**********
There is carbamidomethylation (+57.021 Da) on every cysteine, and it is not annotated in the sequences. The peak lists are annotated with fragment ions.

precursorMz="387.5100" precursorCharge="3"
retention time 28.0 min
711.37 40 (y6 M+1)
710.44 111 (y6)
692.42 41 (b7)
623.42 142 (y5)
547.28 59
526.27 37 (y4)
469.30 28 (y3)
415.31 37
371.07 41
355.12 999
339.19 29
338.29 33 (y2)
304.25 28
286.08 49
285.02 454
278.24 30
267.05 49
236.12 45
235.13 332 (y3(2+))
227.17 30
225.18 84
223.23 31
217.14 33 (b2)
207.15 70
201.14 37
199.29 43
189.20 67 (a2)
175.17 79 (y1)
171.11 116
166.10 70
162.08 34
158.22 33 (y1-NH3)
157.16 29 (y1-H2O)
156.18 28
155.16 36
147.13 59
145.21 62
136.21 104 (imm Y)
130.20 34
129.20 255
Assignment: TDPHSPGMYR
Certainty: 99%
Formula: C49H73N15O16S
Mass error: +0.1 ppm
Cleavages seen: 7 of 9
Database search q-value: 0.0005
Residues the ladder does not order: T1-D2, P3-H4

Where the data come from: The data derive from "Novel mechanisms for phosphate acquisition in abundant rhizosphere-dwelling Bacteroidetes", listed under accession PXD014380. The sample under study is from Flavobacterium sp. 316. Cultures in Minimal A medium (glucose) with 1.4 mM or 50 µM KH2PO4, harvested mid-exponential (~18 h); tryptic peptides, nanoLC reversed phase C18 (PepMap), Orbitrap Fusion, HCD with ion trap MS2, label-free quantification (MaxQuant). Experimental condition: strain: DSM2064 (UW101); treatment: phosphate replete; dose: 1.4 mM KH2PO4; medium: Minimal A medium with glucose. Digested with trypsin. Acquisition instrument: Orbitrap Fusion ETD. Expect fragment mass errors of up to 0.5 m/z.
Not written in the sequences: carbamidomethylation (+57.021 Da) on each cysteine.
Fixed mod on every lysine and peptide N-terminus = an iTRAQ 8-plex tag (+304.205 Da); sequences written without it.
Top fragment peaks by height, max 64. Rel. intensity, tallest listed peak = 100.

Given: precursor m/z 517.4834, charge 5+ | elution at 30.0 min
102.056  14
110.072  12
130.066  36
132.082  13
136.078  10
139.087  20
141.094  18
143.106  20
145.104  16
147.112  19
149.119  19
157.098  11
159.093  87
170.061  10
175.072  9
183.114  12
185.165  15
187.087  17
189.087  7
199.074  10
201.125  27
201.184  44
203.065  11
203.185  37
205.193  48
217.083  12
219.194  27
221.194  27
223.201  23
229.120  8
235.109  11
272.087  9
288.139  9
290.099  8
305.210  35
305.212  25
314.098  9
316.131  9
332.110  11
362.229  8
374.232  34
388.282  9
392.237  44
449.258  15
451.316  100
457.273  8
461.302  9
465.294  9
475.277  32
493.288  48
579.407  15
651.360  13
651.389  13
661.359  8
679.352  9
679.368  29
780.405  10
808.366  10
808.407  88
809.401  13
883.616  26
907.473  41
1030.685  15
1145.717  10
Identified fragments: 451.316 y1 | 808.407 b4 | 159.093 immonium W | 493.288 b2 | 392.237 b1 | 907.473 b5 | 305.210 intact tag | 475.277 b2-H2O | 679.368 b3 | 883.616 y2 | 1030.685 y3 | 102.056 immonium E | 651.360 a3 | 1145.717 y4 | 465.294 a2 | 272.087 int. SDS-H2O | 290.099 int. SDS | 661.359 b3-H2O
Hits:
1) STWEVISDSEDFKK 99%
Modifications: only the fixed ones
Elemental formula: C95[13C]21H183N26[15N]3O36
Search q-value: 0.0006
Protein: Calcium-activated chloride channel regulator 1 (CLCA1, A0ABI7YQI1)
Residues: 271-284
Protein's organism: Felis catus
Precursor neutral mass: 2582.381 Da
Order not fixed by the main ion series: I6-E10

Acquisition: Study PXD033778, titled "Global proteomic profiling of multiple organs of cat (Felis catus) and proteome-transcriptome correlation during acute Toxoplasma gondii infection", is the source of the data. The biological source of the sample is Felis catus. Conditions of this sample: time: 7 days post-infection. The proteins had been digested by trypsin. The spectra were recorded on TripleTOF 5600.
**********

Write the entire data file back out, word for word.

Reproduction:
There is carbamidomethylation (+57.021 Da) on every cysteine, and it is not annotated in the sequences. The peak lists are annotated with fragment ions.

precursorMz="387.5100" precursorCharge="3"
retention time 28.0 min
711.37 40 (y6 M+1)
710.44 111 (y6)
692.42 41 (b7)
623.42 142 (y5)
547.28 59
526.27 37 (y4)
469.30 28 (y3)
415.31 37
371.07 41
355.12 999
339.19 29
338.29 33 (y2)
304.25 28
286.08 49
285.02 454
278.24 30
267.05 49
236.12 45
235.13 332 (y3(2+))
227.17 30
225.18 84
223.23 31
217.14 33 (b2)
207.15 70
201.14 37
199.29 43
189.20 67 (a2)
175.17 79 (y1)
171.11 116
166.10 70
162.08 34
158.22 33 (y1-NH3)
157.16 29 (y1-H2O)
156.18 28
155.16 36
147.13 59
145.21 62
136.21 104 (imm Y)
130.20 34
129.20 255
Assignment: TDPHSPGMYR
Certainty: 99%
Formula: C49H73N15O16S
Mass error: +0.1 ppm
Cleavages seen: 7 of 9
Database search q-value: 0.0005
Residues the ladder does not order: T1-D2, P3-H4

Where the data come from: The data derive from "Novel mechanisms for phosphate acquisition in abundant rhizosphere-dwelling Bacteroidetes", listed under accession PXD014380. The sample under study is from Flavobacterium sp. 316. Cultures in Minimal A medium (glucose) with 1.4 mM or 50 µM KH2PO4, harvested mid-exponential (~18 h); tryptic peptides, nanoLC reversed phase C18 (PepMap), Orbitrap Fusion, HCD with ion trap MS2, label-free quantification (MaxQuant). Experimental condition: strain: DSM2064 (UW101); treatment: phosphate replete; dose: 1.4 mM KH2PO4; medium: Minimal A medium with glucose. Digested with trypsin. Acquisition instrument: Orbitrap Fusion ETD. Expect fragment mass errors of up to 0.5 m/z.
Not written in the sequences: carbamidomethylation (+57.021 Da) on each cysteine.
Fixed mod on every lysine and peptide N-terminus = an iTRAQ 8-plex tag (+304.205 Da); sequences written without it.
Top fragment peaks by height, max 64. Rel. intensity, tallest listed peak = 100.

Given: precursor m/z 517.4834, charge 5+ | elution at 30.0 min
102.056  14
110.072  12
130.066  36
132.082  13
136.078  10
139.087  20
141.094  18
143.106  20
145.104  16
147.112  19
149.119  19
157.098  11
159.093  87
170.061  10
175.072  9
183.114  12
185.165  15
187.087  17
189.087  7
199.074  10
201.125  27
201.184  44
203.065  11
203.185  37
205.193  48
217.083  12
219.194  27
221.194  27
223.201  23
229.120  8
235.109  11
272.087  9
288.139  9
290.099  8
305.210  35
305.212  25
314.098  9
316.131  9
332.110  11
362.229  8
374.232  34
388.282  9
392.237  44
449.258  15
451.316  100
457.273  8
461.302  9
465.294  9
475.277  32
493.288  48
579.407  15
651.360  13
651.389  13
661.359  8
679.352  9
679.368  29
780.405  10
808.366  10
808.407  88
809.401  13
883.616  26
907.473  41
1030.685  15
1145.717  10
Identified fragments: 451.316 y1 | 808.407 b4 | 159.093 immonium W | 493.288 b2 | 392.237 b1 | 907.473 b5 | 305.210 intact tag | 475.277 b2-H2O | 679.368 b3 | 883.616 y2 | 1030.685 y3 | 102.056 immonium E | 651.360 a3 | 1145.717 y4 | 465.294 a2 | 272.087 int. SDS-H2O | 290.099 int. SDS | 661.359 b3-H2O
Hits:
1) STWEVISDSEDFKK 99%
Modifications: only the fixed ones
Elemental formula: C95[13C]21H183N26[15N]3O36
Search q-value: 0.0006
Protein: Calcium-activated chloride channel regulator 1 (CLCA1, A0ABI7YQI1)
Residues: 271-284
Protein's organism: Felis catus
Precursor neutral mass: 2582.381 Da
Order not fixed by the main ion series: I6-E10

Acquisition: Study PXD033778, titled "Global proteomic profiling of multiple organs of cat (Felis catus) and proteome-transcriptome correlation during acute Toxoplasma gondii infection", is the source of the data. The biological source of the sample is Felis catus. Conditions of this sample: time: 7 days post-infection. The proteins had been digested by trypsin. The spectra were recorded on TripleTOF 5600.